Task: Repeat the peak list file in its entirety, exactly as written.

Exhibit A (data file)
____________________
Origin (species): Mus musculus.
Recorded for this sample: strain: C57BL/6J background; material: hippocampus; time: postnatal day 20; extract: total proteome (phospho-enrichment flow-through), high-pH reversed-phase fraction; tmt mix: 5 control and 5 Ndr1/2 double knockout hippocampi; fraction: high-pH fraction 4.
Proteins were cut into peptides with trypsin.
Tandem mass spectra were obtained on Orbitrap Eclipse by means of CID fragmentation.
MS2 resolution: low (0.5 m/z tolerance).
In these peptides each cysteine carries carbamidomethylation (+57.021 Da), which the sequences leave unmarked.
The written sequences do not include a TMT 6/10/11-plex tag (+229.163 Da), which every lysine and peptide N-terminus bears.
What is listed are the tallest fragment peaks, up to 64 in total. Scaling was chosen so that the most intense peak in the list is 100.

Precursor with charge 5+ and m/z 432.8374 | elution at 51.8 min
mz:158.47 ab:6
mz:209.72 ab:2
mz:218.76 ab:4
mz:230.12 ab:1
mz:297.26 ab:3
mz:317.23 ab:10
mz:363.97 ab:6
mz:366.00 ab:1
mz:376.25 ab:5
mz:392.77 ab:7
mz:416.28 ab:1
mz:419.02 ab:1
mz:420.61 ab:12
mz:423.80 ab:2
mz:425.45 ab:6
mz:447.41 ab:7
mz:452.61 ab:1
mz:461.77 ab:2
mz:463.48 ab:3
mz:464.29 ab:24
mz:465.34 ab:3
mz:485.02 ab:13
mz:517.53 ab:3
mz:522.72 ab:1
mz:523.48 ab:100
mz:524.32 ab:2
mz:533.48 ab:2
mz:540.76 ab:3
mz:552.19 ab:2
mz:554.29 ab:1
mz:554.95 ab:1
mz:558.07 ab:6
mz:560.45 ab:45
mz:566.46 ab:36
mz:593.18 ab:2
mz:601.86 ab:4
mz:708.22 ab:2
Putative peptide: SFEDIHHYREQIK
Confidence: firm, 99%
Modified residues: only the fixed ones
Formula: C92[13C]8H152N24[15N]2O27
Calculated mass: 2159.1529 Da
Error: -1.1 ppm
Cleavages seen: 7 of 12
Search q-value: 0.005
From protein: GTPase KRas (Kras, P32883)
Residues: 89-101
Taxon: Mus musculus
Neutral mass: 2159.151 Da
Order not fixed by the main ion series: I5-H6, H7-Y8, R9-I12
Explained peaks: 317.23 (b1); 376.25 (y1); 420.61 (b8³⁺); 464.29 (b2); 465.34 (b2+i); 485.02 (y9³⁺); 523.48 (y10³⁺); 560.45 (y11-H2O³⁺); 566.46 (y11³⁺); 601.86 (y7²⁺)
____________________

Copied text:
Origin (species): Mus musculus.
Recorded for this sample: strain: C57BL/6J background; material: hippocampus; time: postnatal day 20; extract: total proteome (phospho-enrichment flow-through), high-pH reversed-phase fraction; tmt mix: 5 control and 5 Ndr1/2 double knockout hippocampi; fraction: high-pH fraction 4.
Proteins were cut into peptides with trypsin.
Tandem mass spectra were obtained on Orbitrap Eclipse by means of CID fragmentation.
MS2 resolution: low (0.5 m/z tolerance).
In these peptides each cysteine carries carbamidomethylation (+57.021 Da), which the sequences leave unmarked.
The written sequences do not include a TMT 6/10/11-plex tag (+229.163 Da), which every lysine and peptide N-terminus bears.
What is listed are the tallest fragment peaks, up to 64 in total. Scaling was chosen so that the most intense peak in the list is 100.

Precursor with charge 5+ and m/z 432.8374 | elution at 51.8 min
mz:158.47 ab:6
mz:209.72 ab:2
mz:218.76 ab:4
mz:230.12 ab:1
mz:297.26 ab:3
mz:317.23 ab:10
mz:363.97 ab:6
mz:366.00 ab:1
mz:376.25 ab:5
mz:392.77 ab:7
mz:416.28 ab:1
mz:419.02 ab:1
mz:420.61 ab:12
mz:423.80 ab:2
mz:425.45 ab:6
mz:447.41 ab:7
mz:452.61 ab:1
mz:461.77 ab:2
mz:463.48 ab:3
mz:464.29 ab:24
mz:465.34 ab:3
mz:485.02 ab:13
mz:517.53 ab:3
mz:522.72 ab:1
mz:523.48 ab:100
mz:524.32 ab:2
mz:533.48 ab:2
mz:540.76 ab:3
mz:552.19 ab:2
mz:554.29 ab:1
mz:554.95 ab:1
mz:558.07 ab:6
mz:560.45 ab:45
mz:566.46 ab:36
mz:593.18 ab:2
mz:601.86 ab:4
mz:708.22 ab:2
Putative peptide: SFEDIHHYREQIK
Confidence: firm, 99%
Modified residues: only the fixed ones
Formula: C92[13C]8H152N24[15N]2O27
Calculated mass: 2159.1529 Da
Error: -1.1 ppm
Cleavages seen: 7 of 12
Search q-value: 0.005
From protein: GTPase KRas (Kras, P32883)
Residues: 89-101
Taxon: Mus musculus
Neutral mass: 2159.151 Da
Order not fixed by the main ion series: I5-H6, H7-Y8, R9-I12
Explained peaks: 317.23 (b1); 376.25 (y1); 420.61 (b8³⁺); 464.29 (b2); 465.34 (b2+i); 485.02 (y9³⁺); 523.48 (y10³⁺); 560.45 (y11-H2O³⁺); 566.46 (y11³⁺); 601.86 (y7²⁺)